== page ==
The car is in overall excellent condition for the age and mileage, but there's still a couple of things that need to be fixed - the only "important" one currently being the multi-function switch, a $120 part that takes less than 10 minutes to replace. It's also due for its 120k mile service (timing belt, water pump, fuel filter, transmission fluid change, among other things), which I intend to complete ASAP. Among the many firsts this car represents, the fact that it's an interference engine with a timing belt that's 3,000 miles past due is the most worrying to me. A timing belt set has already been ordered and is on the way. In the meantime, I'll be taking it quite easy.


This car first popped up on my radar several weeks ago - it was actually one of the first cars I saw online prior to me locking in the S60 as the model I wanted, listed at a considerably higher price than I eventually paid. Noting that it fit all of the criteria as far as options and mileage went, I saved the car on Autotrader and didn't think much of it, figuring it would disappear. It was only after driving a few disappointing S60s in Tennessee that I began to truly consider the need to drive so far to find a good one. This car looked absolutely stunning in the pictures, and it really seemed like this one could be the one. I pulled a Carfax report and found nothing alarming, which prompted me to ask a long suffering and very good friend of mine if he'd be willing to drive to Georgia so I could have a look at this car.


He agreed to take me down to Georgia to look at the car in exchange for food, gas money, and some help with his newly purchased 2001 XJ. A good "bro trip" only happens once every few years, and this one turned out to be a good one. The return trip was pretty good too. This car handles extended driving like an absolute champ, with a tight but not firm ride, wonderously comfortable seats, and no vibrations to speak of whatsoever.


The test drive went well, and we managed to negotiate enough off the price to make me feel pretty good about what I paid, considering the market.




The previous owner, bless his or her heart, must have been a sports loving die-hard Christian (every single radio preset was either sports radio or Jesus), but they weren't the most efficient driver. In the little bit of city driving I've done since buying the car on the 27th, I've averaged 20.6 mpg! On the drive home cruising over the mountains at 80, I managed 27 mpg even, and I think I could almost touch 30 if I tried to save fuel. Which I might need to consider, because this car takes premium. Another first for me.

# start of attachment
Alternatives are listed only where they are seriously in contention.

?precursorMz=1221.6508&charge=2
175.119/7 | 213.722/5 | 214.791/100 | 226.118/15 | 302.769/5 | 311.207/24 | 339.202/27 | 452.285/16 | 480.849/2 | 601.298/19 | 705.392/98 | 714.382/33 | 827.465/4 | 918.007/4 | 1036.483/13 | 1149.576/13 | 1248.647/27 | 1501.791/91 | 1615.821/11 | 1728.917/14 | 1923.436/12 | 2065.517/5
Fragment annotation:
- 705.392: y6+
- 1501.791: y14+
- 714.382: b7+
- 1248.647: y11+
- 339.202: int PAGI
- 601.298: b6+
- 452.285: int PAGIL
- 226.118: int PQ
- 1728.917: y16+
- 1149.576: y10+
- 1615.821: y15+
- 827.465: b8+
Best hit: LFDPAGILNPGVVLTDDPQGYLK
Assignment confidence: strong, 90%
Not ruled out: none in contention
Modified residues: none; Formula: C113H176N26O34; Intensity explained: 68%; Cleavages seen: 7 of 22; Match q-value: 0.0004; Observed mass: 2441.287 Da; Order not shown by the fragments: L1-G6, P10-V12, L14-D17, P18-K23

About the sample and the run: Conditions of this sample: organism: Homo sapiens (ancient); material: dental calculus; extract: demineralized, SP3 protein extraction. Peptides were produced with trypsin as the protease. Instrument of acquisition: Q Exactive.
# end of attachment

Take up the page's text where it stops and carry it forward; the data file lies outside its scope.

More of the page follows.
The first picture I ever took as the owner of this car - at the gas station filling up for the trip home.



You can't see it, but this thing is ridiculously dirty in this picture. Like, industrial fallout clung to every panel dirty. I do not believe it had been washed since the dealer got it several months ago.


Gotta fix that:


I love foam cannons so much.


Much better:


Did I mention this thread may contain some detailing content? That's another thing I'm super excited for - I finally own a car worth pampering! And believe me, I'm gonna. I worked hard for this car and I intend to protect that investment. I need to get a coat of Collinite on it soon to hold me until I have time to decontaminate the paint (there's lots of little specks stuck in it and a couple of little spots I need to touch up) and polish it.


Things that need to be addressed, in rough order of importance:

120k mile service - parts already ordered as of 11/28:

Timing belt - I'll also be replacing the water pump since it's right there

Oil change - it was changed about 3,000 miles ago, but I want to get it on a clean slate

Transmission fluid change (not technically in the 120k service, but it's probably a good idea)

Power steering fluid change

Brake fluid change (should have been done every 37,500 miles but I have no evidence it's ever been done)

Cabin air filter

Fuel filter

Spark plugs (technically in the 127,500 mile service, but whatever)

Serpentine belt


Various broken or scabby stuff on the interior:

Turn signal/trip computer stalk - it works, but sometimes you have to hold it just right to keep the turn signals blinking. Part ordered.

The cover for where the seat belt goes into the passenger seat is broken. Part still available new - another first for me.